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02

Public Finance

CHAPTER

Financial year 2015-16 ushered in a new era of ‘co-operative federalism with shared
responsibilities’ and more coordinated efforts between the centre and states for
achieving development goals, following the recommendations of the 14th Finance
Commission. The General Budget 2015-16 was presented in a more stable economic
environment as compared to the just preceding years, with the economy showing
signs of revival of growth. Against this background, the fiscal policy for 2015-16 was
calibrated with three main objectives: first, to amplify the growth revival with greater
emphasis on public investment at a time when private investment was understandably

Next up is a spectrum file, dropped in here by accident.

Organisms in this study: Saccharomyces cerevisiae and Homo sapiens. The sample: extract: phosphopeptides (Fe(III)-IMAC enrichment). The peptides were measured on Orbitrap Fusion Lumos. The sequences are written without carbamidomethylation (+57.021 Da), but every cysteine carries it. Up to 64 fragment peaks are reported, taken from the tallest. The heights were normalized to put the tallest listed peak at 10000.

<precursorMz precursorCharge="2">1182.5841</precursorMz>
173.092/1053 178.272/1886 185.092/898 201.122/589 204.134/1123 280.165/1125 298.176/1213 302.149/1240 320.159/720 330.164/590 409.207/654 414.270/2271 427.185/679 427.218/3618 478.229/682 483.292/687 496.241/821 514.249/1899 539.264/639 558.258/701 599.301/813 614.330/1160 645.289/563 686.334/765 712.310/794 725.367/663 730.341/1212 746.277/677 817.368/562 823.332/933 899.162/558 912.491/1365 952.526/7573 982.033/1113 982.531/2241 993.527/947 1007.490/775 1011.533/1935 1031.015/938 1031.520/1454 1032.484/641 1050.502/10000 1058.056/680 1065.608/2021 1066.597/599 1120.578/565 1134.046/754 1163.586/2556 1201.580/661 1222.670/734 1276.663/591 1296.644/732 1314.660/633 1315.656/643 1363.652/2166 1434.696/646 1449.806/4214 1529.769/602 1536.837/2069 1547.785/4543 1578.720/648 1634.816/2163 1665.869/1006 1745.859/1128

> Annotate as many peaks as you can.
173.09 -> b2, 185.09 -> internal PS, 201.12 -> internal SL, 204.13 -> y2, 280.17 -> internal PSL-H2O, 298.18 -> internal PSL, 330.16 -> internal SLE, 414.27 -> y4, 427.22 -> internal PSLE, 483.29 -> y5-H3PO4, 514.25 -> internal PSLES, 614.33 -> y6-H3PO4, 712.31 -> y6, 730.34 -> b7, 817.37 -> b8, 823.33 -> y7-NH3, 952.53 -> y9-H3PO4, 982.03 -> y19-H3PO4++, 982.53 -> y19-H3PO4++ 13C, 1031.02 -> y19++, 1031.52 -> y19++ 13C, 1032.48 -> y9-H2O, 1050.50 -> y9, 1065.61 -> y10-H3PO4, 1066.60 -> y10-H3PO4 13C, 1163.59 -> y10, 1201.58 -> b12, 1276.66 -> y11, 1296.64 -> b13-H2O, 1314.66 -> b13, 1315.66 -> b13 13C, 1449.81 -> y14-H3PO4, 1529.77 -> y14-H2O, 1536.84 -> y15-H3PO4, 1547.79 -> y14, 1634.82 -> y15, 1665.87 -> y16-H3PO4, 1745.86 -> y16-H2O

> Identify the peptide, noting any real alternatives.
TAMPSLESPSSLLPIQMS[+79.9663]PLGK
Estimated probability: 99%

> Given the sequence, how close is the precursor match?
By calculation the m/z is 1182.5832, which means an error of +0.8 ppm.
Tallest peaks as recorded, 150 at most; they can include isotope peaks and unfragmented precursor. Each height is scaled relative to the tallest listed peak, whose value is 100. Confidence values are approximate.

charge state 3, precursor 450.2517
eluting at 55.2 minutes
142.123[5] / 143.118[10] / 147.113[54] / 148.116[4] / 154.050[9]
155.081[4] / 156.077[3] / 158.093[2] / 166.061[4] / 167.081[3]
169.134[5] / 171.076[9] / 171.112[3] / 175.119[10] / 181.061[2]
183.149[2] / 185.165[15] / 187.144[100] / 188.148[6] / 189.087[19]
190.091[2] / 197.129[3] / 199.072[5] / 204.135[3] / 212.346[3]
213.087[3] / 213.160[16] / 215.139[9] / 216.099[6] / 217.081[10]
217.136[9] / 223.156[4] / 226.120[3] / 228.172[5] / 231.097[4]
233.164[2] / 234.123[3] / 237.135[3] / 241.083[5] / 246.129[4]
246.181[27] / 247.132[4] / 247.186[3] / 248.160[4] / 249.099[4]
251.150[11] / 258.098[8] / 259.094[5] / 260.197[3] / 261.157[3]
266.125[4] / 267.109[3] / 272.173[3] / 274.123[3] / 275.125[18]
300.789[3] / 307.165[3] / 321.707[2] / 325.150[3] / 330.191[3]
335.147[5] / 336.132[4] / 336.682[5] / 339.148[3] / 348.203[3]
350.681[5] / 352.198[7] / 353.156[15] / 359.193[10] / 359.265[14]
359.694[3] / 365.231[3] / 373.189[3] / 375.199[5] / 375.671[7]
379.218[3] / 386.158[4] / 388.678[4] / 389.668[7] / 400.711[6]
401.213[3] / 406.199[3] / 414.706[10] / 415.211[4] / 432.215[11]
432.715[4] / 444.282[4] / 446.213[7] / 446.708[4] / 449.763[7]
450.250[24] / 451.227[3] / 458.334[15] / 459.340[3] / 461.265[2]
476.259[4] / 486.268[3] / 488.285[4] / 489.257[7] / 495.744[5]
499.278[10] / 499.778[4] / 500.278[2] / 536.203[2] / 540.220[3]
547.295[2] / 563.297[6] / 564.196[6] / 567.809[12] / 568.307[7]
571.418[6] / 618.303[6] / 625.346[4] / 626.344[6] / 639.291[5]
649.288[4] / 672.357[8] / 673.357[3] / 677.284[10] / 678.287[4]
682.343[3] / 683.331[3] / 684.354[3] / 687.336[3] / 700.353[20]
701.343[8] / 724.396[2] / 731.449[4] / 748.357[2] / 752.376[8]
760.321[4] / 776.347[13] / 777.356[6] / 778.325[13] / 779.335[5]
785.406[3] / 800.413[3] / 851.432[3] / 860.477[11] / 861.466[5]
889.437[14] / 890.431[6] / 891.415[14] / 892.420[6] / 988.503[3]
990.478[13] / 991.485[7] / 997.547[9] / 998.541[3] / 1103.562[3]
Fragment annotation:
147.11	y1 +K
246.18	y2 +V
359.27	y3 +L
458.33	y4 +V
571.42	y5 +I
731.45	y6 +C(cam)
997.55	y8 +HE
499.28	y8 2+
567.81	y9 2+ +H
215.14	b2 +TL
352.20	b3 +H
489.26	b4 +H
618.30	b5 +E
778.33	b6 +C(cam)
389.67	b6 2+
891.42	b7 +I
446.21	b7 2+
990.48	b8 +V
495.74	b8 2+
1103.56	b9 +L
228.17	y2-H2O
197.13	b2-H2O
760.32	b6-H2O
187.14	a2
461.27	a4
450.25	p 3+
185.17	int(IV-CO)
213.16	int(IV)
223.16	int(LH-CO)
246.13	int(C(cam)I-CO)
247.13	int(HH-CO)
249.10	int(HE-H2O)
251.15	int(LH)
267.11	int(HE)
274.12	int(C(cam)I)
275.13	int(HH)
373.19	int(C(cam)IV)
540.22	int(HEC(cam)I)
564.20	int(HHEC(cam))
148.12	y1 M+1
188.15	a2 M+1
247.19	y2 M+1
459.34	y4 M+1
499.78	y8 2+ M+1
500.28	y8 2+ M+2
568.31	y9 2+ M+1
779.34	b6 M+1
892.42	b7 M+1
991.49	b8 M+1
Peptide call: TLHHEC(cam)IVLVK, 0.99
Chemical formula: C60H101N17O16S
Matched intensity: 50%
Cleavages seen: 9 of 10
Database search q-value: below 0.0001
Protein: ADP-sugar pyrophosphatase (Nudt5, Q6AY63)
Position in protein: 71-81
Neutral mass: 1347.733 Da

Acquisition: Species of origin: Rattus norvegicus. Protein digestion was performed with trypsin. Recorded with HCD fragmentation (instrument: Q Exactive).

lean; second, to institutionalize the changing structure of cooperative federalism;
and third, to continue the commitment to fiscal consolidation.
2.2 Budget 2015-16 sought to achieve the
delicate equilibrium between the concerns of
stirring growth, accommodating the resource
transfer that greater fiscal federalism entailed
and ensuring fiscal consolidation. This was
intended to be achieved through higher
capital expenditure, greater net resource
transfers to states, higher gross tax revenues
and expenditure rationalisation. The Budget
also signalled government’s intent on fiscal
Fiscal Indicator

Revenue receipts
Gross tax revenue
Net tax to centre
Total expenditure
Revenue expenditure
Capital expenditure
Revenue deficit
Fiscal deficit
Primary deficit

consolidation with respect to all major deficit
indicators (Table 2.1), albeit with a revised